Setting up a handplane

//Setting up a handplane
Setting up a handplane 2015-12-09T14:07:46+00:00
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  • #2028104

    Tomas B
    Participant
    Post count: 8

    My awesome wife has watched YouTube video after YouTube video learning the ins and outs of vintage tools with me because she loves working on projects as well, and she wants to get me a couple awesome Christmas presents this year. So I pretty much know I will be getting a vintage Stanley plane to restore this 25th… here is my problem – I wanted to get a head start on the world of plane use so i bought one of those cheapo “Windsor #33” planes from harbor freight for $7 after a coupon. My thought was worst case I waste $7. So I get it home and it is NOTHING like the stanley/bailey planes i have spent so much time learning how to work on. The frog is built in and doesn’t move, and the cap iron is this short little thing that doesn’t get close to the cutting edge. So i spent some time flattening the sole, sharpening the blade (and flattening and polishing the back), and i made sure i put it in bevel down. But no matter how much i fiddle with the blade depth adjustments i can’t get a decent shaving. It catches and tears up the boards i am working on. but when i look at others experiences on line on forums and stuff, people say it works fine (they are not going to use it regularly, but it works). I have never used a planer before so i am sure i am doing something wrong, any ideas?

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  • James Wright
    Participant
    Post count: 108

    If you are getting tare out you may be going the wrong direction on the board. When I started I got the same plane and after using something better that cheap beast sat on the shelf. I recently turned it into a roughing fore plane. but with tuning and sharpening I could get it to make a good curl. The two big pieces of advice I would give is 1. Sharp blade. can you shave with it. (give it a try and cut some, just not skin!) 2. set the blade as shallow as it can go try and make the finest shaving you can.

    To me it sounds like sharpness or grain direction. do you have pictures of the tare out and or iron?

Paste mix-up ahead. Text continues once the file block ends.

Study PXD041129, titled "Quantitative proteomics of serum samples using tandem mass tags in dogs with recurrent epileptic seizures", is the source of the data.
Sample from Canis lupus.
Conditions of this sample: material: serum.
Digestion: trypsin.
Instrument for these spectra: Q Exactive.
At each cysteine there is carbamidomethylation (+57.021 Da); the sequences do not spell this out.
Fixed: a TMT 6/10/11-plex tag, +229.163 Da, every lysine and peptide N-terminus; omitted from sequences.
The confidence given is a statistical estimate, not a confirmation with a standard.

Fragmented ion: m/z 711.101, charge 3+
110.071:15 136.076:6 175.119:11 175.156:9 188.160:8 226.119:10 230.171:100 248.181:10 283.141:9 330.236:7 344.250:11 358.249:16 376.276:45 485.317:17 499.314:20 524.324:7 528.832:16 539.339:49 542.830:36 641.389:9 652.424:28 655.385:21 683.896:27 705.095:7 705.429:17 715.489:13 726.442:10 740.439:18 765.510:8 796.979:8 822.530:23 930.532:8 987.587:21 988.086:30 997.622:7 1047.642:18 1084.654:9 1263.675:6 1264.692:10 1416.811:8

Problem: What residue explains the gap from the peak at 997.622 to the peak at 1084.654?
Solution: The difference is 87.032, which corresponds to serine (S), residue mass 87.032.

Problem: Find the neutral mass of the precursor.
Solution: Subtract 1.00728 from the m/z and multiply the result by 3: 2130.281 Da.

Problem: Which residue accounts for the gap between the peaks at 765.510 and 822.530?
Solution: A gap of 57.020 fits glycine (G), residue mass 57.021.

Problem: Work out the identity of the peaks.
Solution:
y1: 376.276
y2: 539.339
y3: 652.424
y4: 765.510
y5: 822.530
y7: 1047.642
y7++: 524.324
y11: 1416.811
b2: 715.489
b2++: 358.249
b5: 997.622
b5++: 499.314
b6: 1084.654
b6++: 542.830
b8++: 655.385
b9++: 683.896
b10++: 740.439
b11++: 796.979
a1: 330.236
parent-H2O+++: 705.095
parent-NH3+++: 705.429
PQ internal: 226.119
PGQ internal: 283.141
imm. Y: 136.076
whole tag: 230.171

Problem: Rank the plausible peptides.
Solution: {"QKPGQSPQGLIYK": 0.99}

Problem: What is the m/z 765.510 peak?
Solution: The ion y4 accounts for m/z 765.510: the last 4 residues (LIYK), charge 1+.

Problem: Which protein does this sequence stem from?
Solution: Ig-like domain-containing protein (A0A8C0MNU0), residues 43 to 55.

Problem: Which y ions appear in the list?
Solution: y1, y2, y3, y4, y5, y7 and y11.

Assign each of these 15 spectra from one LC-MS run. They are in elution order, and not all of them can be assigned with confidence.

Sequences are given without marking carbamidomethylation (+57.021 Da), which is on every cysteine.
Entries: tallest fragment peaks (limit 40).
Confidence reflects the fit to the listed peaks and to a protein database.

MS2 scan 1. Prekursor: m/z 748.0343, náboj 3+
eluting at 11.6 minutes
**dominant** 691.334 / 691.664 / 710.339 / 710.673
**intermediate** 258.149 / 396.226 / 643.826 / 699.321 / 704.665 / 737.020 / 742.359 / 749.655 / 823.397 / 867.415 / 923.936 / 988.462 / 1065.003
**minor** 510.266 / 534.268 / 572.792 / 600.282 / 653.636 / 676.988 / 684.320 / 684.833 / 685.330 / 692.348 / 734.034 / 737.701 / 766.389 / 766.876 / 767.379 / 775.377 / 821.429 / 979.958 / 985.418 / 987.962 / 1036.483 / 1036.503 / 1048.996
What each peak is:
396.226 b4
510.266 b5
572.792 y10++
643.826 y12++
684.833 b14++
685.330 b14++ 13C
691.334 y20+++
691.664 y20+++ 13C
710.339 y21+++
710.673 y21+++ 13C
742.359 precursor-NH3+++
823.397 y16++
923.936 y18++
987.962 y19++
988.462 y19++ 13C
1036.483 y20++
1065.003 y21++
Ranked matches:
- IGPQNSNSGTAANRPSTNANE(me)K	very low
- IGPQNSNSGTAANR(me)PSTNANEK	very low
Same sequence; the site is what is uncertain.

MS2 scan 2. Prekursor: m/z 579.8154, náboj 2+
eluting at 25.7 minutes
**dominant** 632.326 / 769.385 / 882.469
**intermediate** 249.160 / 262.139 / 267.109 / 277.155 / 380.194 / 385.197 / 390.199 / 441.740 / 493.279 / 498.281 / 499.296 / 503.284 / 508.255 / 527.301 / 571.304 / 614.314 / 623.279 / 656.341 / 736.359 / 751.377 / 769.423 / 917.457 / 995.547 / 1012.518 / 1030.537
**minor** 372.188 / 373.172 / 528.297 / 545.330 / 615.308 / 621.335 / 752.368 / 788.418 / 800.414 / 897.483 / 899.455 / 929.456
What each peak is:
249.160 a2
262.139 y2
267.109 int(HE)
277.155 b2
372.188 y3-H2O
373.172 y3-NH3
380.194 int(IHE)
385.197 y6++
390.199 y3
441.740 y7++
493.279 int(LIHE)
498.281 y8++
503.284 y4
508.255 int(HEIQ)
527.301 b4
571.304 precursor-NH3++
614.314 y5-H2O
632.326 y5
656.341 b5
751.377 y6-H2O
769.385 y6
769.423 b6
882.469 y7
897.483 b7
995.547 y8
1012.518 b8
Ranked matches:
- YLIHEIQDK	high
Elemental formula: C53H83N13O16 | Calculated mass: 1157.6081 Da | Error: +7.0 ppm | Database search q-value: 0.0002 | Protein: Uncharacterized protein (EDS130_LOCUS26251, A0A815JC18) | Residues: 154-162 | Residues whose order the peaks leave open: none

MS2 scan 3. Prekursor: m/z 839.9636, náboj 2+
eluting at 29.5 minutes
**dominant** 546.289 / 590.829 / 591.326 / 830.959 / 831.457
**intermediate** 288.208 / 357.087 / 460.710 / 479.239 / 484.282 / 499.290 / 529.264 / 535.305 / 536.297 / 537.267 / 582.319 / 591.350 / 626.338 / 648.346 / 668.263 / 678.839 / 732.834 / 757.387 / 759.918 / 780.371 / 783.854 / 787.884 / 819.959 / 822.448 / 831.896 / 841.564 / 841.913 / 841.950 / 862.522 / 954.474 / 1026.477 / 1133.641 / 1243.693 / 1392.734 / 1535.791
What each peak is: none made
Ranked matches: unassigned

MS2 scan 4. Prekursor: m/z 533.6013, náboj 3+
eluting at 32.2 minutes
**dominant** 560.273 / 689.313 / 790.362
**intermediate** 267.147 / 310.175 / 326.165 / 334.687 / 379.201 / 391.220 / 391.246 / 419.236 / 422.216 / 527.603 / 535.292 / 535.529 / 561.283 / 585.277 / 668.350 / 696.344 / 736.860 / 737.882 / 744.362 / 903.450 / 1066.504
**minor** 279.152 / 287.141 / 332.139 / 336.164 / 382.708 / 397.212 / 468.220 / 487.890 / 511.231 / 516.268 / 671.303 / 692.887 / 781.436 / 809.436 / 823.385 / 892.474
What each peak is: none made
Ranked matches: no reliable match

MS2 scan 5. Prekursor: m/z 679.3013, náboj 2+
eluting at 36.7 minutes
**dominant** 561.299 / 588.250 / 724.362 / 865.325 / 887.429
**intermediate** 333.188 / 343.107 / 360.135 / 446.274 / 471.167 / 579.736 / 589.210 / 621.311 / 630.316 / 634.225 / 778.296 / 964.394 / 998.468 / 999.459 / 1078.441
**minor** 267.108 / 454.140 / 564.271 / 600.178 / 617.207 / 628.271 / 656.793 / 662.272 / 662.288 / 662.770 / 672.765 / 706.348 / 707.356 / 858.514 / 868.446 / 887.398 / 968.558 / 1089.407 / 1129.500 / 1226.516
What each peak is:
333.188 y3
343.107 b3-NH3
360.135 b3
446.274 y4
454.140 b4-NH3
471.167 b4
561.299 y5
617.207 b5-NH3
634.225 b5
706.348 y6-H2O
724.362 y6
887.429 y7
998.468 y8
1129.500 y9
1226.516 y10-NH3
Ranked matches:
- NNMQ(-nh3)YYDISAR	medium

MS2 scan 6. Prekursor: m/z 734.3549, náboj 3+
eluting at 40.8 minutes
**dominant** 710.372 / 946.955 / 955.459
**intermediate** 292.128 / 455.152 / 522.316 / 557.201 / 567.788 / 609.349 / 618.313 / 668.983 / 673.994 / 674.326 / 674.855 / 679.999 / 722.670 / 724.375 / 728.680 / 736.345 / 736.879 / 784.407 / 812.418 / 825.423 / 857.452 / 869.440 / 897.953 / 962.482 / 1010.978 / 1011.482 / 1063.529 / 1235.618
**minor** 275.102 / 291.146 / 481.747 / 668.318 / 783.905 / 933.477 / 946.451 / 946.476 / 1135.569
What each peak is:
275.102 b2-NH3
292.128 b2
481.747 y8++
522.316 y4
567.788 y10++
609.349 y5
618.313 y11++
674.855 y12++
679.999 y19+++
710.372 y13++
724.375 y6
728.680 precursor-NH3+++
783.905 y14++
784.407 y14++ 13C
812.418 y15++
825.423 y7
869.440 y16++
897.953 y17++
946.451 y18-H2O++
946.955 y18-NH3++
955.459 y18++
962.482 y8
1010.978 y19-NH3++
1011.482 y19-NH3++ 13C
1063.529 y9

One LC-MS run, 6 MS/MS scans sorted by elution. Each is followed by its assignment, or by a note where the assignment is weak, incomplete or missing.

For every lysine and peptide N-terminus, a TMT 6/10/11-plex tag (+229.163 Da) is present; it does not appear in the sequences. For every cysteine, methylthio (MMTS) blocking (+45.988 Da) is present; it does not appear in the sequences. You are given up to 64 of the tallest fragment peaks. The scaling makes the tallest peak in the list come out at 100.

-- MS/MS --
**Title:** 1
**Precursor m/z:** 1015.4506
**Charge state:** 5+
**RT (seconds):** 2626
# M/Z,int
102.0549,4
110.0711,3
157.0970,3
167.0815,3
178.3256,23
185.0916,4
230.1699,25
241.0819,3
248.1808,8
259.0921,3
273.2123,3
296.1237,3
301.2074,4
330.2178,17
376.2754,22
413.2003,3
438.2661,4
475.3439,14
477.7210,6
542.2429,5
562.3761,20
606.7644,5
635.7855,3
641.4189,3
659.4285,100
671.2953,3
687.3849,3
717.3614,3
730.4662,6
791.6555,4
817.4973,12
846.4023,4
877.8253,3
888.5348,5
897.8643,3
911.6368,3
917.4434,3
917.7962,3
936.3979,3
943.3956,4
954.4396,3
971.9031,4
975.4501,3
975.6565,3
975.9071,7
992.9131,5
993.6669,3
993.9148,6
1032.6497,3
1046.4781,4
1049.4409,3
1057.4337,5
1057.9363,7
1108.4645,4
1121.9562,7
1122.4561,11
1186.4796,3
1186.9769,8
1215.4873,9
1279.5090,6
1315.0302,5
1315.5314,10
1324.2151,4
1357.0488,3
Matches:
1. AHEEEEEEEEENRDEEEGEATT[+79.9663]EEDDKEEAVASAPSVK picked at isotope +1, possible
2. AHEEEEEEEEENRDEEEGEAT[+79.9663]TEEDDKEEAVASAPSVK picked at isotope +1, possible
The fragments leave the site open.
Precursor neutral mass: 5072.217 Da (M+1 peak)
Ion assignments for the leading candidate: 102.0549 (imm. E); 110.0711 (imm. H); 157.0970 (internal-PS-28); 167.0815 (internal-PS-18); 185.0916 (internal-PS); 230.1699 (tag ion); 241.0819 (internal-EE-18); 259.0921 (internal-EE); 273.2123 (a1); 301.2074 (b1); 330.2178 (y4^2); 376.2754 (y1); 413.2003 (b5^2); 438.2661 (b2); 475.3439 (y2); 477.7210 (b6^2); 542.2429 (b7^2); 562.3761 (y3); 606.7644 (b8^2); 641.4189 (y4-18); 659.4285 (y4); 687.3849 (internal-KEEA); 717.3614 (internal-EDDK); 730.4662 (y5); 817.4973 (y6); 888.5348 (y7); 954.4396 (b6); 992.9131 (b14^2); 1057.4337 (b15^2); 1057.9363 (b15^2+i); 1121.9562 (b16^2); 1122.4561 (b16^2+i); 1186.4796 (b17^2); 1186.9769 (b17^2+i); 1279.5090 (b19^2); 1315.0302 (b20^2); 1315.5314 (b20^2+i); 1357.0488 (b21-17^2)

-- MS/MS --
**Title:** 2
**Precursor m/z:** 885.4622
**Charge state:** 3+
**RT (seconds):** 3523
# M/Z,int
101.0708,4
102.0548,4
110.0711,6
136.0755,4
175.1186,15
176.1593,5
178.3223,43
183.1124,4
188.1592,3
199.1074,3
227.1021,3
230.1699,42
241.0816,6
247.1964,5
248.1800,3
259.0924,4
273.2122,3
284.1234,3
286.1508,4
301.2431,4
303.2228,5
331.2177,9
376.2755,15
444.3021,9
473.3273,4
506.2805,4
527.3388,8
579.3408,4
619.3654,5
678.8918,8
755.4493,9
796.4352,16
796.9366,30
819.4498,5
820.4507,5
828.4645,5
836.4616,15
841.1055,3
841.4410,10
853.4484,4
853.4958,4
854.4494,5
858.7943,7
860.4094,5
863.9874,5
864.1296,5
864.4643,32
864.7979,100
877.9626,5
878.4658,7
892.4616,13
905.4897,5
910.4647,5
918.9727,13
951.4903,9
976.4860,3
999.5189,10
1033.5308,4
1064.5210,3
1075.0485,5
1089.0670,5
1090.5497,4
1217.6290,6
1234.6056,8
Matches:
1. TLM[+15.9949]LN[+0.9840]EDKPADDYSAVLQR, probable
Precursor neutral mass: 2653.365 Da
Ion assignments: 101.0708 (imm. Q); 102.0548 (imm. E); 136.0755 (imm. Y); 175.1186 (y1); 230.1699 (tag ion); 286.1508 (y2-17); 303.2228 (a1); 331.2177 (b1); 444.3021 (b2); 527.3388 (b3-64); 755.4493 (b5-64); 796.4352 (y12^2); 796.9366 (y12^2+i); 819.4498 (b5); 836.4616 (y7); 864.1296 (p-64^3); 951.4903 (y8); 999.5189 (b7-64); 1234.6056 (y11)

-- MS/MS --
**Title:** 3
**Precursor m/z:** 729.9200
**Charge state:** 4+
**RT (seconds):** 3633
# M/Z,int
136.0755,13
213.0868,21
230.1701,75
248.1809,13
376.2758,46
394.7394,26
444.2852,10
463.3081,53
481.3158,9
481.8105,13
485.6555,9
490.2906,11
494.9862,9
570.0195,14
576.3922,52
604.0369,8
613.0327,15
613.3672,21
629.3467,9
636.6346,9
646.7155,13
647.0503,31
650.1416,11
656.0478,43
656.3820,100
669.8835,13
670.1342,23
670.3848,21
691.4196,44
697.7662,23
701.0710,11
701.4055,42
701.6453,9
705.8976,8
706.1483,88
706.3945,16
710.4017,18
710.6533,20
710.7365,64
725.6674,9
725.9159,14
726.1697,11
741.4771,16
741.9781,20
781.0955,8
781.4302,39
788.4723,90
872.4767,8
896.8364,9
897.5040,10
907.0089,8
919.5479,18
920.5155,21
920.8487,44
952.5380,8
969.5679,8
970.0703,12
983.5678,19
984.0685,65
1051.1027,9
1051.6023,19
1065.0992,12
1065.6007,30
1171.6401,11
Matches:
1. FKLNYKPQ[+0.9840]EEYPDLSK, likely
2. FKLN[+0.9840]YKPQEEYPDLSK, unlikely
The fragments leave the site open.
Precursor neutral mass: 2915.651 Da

• Tomas B
    Participant
    Post count: 8

    I can probably get some pics on here soon. I know sharpness is not a factor, Ive been sharpening knives and tools since my teens. I tried turning the board both ways, and got some shavings, but not consistently. I don’t know if the lumber itself could be to blame? I don’t see how, but I’m just using free scraps from the scrap pile at home depot. Maybe it’s just my technique? Like I said i have never done this before.

    Thanks!

  • James Wright
    Participant
    Post count: 108

    Here is a good video on how the cap iron affects tare out. https://www.youtube.com/watch?v=1bhh6kxXZOQ

     

  • Mike in TN
    Participant
    Post count: 261

    Hi folks,

    I bought one of those ( I actually bought one of each of the types of bench planes Harbor freight sells) just for fun and was able to get it to pull some decent shavings. Of course the quality of the shavings don’t matter much compared to the quality of the finished piece. They are light and are definitely not what  anyone would ever consider to be a good plane, but they can do some good work in the hands of an experienced woodworker. My opinion is that they can easily be tuned  as a scrub plane and that that would probably be the best use for that particular tool. I like to pull it out and show it off to visitors to the shop who like to discuss the superiority of older, and considerably more expensive hand planes. They can definitely have value in the shop and are an inexpensive way to get some experience fetteling. The adjustment mechanism really isn’t all that sensitive. I usually pull the blade back slightly, snug the blade down, disengage the adjustment screws and tap the blade down just as you would with a wooden bodied plane. After I get a desirable shaving I snug the adjustment knobs down just to help ensure he blade doesn’t back out in use. That ensures a light cut.